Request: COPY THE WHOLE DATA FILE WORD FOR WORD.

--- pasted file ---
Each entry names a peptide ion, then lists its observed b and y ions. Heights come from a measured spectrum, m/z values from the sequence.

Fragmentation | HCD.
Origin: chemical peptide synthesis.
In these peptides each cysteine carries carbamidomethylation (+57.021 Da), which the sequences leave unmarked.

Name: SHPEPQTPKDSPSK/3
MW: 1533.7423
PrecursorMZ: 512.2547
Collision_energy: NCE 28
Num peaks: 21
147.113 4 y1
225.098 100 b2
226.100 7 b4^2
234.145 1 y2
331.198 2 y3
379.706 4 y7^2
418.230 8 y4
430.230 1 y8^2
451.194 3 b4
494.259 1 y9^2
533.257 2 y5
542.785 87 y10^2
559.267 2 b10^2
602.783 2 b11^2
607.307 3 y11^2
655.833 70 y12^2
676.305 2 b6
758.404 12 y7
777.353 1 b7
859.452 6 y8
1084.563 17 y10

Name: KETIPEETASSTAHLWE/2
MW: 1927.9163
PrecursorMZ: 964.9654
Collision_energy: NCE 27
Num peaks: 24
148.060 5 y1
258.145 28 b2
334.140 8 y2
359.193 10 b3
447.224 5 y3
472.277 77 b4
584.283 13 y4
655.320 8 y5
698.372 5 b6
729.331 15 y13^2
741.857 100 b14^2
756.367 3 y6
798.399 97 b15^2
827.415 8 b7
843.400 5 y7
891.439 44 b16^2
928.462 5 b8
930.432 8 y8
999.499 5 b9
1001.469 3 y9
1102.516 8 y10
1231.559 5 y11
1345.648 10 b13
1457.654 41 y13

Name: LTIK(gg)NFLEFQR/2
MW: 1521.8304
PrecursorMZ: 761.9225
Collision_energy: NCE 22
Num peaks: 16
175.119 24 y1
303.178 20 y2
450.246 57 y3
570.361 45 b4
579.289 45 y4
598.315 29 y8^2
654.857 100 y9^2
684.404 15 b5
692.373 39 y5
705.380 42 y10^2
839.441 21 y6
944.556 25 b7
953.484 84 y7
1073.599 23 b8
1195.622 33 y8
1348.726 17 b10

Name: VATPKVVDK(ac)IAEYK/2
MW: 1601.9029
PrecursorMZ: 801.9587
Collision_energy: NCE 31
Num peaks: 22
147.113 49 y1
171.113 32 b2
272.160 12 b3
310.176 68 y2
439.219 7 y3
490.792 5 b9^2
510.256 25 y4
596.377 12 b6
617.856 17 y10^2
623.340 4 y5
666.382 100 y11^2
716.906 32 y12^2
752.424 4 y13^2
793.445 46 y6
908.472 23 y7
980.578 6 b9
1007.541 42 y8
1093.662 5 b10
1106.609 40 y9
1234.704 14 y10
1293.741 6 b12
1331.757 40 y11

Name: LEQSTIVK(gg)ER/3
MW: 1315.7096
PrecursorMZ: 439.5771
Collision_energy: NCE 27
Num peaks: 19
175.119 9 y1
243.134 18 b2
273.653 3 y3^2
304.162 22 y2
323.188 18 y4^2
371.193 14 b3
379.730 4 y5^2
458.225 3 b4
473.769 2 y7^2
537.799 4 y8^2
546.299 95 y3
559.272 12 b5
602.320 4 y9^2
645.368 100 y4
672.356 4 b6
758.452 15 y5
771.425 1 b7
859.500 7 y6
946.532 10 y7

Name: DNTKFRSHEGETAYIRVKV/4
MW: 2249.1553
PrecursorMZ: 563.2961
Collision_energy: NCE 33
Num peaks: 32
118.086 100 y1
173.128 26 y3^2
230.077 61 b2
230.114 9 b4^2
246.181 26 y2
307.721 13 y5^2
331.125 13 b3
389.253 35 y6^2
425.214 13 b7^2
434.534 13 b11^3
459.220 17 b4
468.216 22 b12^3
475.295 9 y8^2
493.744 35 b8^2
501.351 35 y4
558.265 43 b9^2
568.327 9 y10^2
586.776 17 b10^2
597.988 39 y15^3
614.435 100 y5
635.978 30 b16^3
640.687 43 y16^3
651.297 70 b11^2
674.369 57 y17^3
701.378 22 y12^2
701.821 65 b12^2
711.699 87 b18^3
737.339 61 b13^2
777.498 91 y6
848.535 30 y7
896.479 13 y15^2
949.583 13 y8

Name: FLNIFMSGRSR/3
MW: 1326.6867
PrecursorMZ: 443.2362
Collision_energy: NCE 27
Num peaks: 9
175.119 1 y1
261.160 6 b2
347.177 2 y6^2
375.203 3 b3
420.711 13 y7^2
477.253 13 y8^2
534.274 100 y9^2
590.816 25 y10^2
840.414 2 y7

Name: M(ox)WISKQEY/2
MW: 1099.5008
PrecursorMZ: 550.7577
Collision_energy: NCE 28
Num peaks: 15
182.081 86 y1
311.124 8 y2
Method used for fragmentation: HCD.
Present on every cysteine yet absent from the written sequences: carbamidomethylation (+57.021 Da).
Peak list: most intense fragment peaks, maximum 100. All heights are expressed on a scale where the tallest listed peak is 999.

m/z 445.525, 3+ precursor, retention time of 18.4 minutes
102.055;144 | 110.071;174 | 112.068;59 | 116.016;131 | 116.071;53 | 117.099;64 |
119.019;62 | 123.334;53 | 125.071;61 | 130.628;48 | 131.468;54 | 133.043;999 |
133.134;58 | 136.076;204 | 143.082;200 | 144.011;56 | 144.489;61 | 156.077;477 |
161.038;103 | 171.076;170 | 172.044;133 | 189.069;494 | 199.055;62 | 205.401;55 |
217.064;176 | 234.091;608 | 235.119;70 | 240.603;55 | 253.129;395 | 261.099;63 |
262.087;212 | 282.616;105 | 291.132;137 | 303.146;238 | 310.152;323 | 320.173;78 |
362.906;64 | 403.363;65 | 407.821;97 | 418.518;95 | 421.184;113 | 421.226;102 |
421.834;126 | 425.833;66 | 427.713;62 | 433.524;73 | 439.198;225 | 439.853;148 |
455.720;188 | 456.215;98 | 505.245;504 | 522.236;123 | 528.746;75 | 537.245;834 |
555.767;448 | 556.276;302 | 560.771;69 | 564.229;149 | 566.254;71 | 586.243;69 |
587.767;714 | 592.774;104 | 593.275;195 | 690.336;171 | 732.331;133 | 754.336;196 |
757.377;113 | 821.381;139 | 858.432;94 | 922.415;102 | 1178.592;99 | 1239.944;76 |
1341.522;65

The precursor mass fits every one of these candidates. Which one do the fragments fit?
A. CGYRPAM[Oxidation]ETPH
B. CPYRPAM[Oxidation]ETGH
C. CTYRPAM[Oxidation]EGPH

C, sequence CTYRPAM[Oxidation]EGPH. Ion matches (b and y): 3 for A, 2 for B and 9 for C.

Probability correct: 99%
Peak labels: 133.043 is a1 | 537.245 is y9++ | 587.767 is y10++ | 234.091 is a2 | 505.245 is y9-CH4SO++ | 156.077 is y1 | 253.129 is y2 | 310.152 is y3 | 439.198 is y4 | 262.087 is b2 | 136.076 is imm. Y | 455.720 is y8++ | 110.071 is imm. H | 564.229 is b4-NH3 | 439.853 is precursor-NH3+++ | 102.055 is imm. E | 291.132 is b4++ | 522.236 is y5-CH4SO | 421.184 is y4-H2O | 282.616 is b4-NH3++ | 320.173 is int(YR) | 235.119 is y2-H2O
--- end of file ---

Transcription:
Each entry names a peptide ion, then lists its observed b and y ions. Heights come from a measured spectrum, m/z values from the sequence.

Fragmentation | HCD.
Origin: chemical peptide synthesis.
In these peptides each cysteine carries carbamidomethylation (+57.021 Da), which the sequences leave unmarked.

Name: SHPEPQTPKDSPSK/3
MW: 1533.7423
PrecursorMZ: 512.2547
Collision_energy: NCE 28
Num peaks: 21
147.113 4 y1
225.098 100 b2
226.100 7 b4^2
234.145 1 y2
331.198 2 y3
379.706 4 y7^2
418.230 8 y4
430.230 1 y8^2
451.194 3 b4
494.259 1 y9^2
533.257 2 y5
542.785 87 y10^2
559.267 2 b10^2
602.783 2 b11^2
607.307 3 y11^2
655.833 70 y12^2
676.305 2 b6
758.404 12 y7
777.353 1 b7
859.452 6 y8
1084.563 17 y10

Name: KETIPEETASSTAHLWE/2
MW: 1927.9163
PrecursorMZ: 964.9654
Collision_energy: NCE 27
Num peaks: 24
148.060 5 y1
258.145 28 b2
334.140 8 y2
359.193 10 b3
447.224 5 y3
472.277 77 b4
584.283 13 y4
655.320 8 y5
698.372 5 b6
729.331 15 y13^2
741.857 100 b14^2
756.367 3 y6
798.399 97 b15^2
827.415 8 b7
843.400 5 y7
891.439 44 b16^2
928.462 5 b8
930.432 8 y8
999.499 5 b9
1001.469 3 y9
1102.516 8 y10
1231.559 5 y11
1345.648 10 b13
1457.654 41 y13

Name: LTIK(gg)NFLEFQR/2
MW: 1521.8304
PrecursorMZ: 761.9225
Collision_energy: NCE 22
Num peaks: 16
175.119 24 y1
303.178 20 y2
450.246 57 y3
570.361 45 b4
579.289 45 y4
598.315 29 y8^2
654.857 100 y9^2
684.404 15 b5
692.373 39 y5
705.380 42 y10^2
839.441 21 y6
944.556 25 b7
953.484 84 y7
1073.599 23 b8
1195.622 33 y8
1348.726 17 b10

Name: VATPKVVDK(ac)IAEYK/2
MW: 1601.9029
PrecursorMZ: 801.9587
Collision_energy: NCE 31
Num peaks: 22
147.113 49 y1
171.113 32 b2
272.160 12 b3
310.176 68 y2
439.219 7 y3
490.792 5 b9^2
510.256 25 y4
596.377 12 b6
617.856 17 y10^2
623.340 4 y5
666.382 100 y11^2
716.906 32 y12^2
752.424 4 y13^2
793.445 46 y6
908.472 23 y7
980.578 6 b9
1007.541 42 y8
1093.662 5 b10
1106.609 40 y9
1234.704 14 y10
1293.741 6 b12
1331.757 40 y11

Name: LEQSTIVK(gg)ER/3
MW: 1315.7096
PrecursorMZ: 439.5771
Collision_energy: NCE 27
Num peaks: 19
175.119 9 y1
243.134 18 b2
273.653 3 y3^2
304.162 22 y2
323.188 18 y4^2
371.193 14 b3
379.730 4 y5^2
458.225 3 b4
473.769 2 y7^2
537.799 4 y8^2
546.299 95 y3
559.272 12 b5
602.320 4 y9^2
645.368 100 y4
672.356 4 b6
758.452 15 y5
771.425 1 b7
859.500 7 y6
946.532 10 y7

Name: DNTKFRSHEGETAYIRVKV/4
MW: 2249.1553
PrecursorMZ: 563.2961
Collision_energy: NCE 33
Num peaks: 32
118.086 100 y1
173.128 26 y3^2
230.077 61 b2
230.114 9 b4^2
246.181 26 y2
307.721 13 y5^2
331.125 13 b3
389.253 35 y6^2
425.214 13 b7^2
434.534 13 b11^3
459.220 17 b4
468.216 22 b12^3
475.295 9 y8^2
493.744 35 b8^2
501.351 35 y4
558.265 43 b9^2
568.327 9 y10^2
586.776 17 b10^2
597.988 39 y15^3
614.435 100 y5
635.978 30 b16^3
640.687 43 y16^3
651.297 70 b11^2
674.369 57 y17^3
701.378 22 y12^2
701.821 65 b12^2
711.699 87 b18^3
737.339 61 b13^2
777.498 91 y6
848.535 30 y7
896.479 13 y15^2
949.583 13 y8

Name: FLNIFMSGRSR/3
MW: 1326.6867
PrecursorMZ: 443.2362
Collision_energy: NCE 27
Num peaks: 9
175.119 1 y1
261.160 6 b2
347.177 2 y6^2
375.203 3 b3
420.711 13 y7^2
477.253 13 y8^2
534.274 100 y9^2
590.816 25 y10^2
840.414 2 y7

Name: M(ox)WISKQEY/2
MW: 1099.5008
PrecursorMZ: 550.7577
Collision_energy: NCE 28
Num peaks: 15
182.081 86 y1
311.124 8 y2
Method used for fragmentation: HCD.
Present on every cysteine yet absent from the written sequences: carbamidomethylation (+57.021 Da).
Peak list: most intense fragment peaks, maximum 100. All heights are expressed on a scale where the tallest listed peak is 999.

m/z 445.525, 3+ precursor, retention time of 18.4 minutes
102.055;144 | 110.071;174 | 112.068;59 | 116.016;131 | 116.071;53 | 117.099;64 |
119.019;62 | 123.334;53 | 125.071;61 | 130.628;48 | 131.468;54 | 133.043;999 |
133.134;58 | 136.076;204 | 143.082;200 | 144.011;56 | 144.489;61 | 156.077;477 |
161.038;103 | 171.076;170 | 172.044;133 | 189.069;494 | 199.055;62 | 205.401;55 |
217.064;176 | 234.091;608 | 235.119;70 | 240.603;55 | 253.129;395 | 261.099;63 |
262.087;212 | 282.616;105 | 291.132;137 | 303.146;238 | 310.152;323 | 320.173;78 |
362.906;64 | 403.363;65 | 407.821;97 | 418.518;95 | 421.184;113 | 421.226;102 |
421.834;126 | 425.833;66 | 427.713;62 | 433.524;73 | 439.198;225 | 439.853;148 |
455.720;188 | 456.215;98 | 505.245;504 | 522.236;123 | 528.746;75 | 537.245;834 |
555.767;448 | 556.276;302 | 560.771;69 | 564.229;149 | 566.254;71 | 586.243;69 |
587.767;714 | 592.774;104 | 593.275;195 | 690.336;171 | 732.331;133 | 754.336;196 |
757.377;113 | 821.381;139 | 858.432;94 | 922.415;102 | 1178.592;99 | 1239.944;76 |
1341.522;65

The precursor mass fits every one of these candidates. Which one do the fragments fit?
A. CGYRPAM[Oxidation]ETPH
B. CPYRPAM[Oxidation]ETGH
C. CTYRPAM[Oxidation]EGPH

C, sequence CTYRPAM[Oxidation]EGPH. Ion matches (b and y): 3 for A, 2 for B and 9 for C.

Probability correct: 99%
Peak labels: 133.043 is a1 | 537.245 is y9++ | 587.767 is y10++ | 234.091 is a2 | 505.245 is y9-CH4SO++ | 156.077 is y1 | 253.129 is y2 | 310.152 is y3 | 439.198 is y4 | 262.087 is b2 | 136.076 is imm. Y | 455.720 is y8++ | 110.071 is imm. H | 564.229 is b4-NH3 | 439.853 is precursor-NH3+++ | 102.055 is imm. E | 291.132 is b4++ | 522.236 is y5-CH4SO | 421.184 is y4-H2O | 282.616 is b4-NH3++ | 320.173 is int(YR) | 235.119 is y2-H2O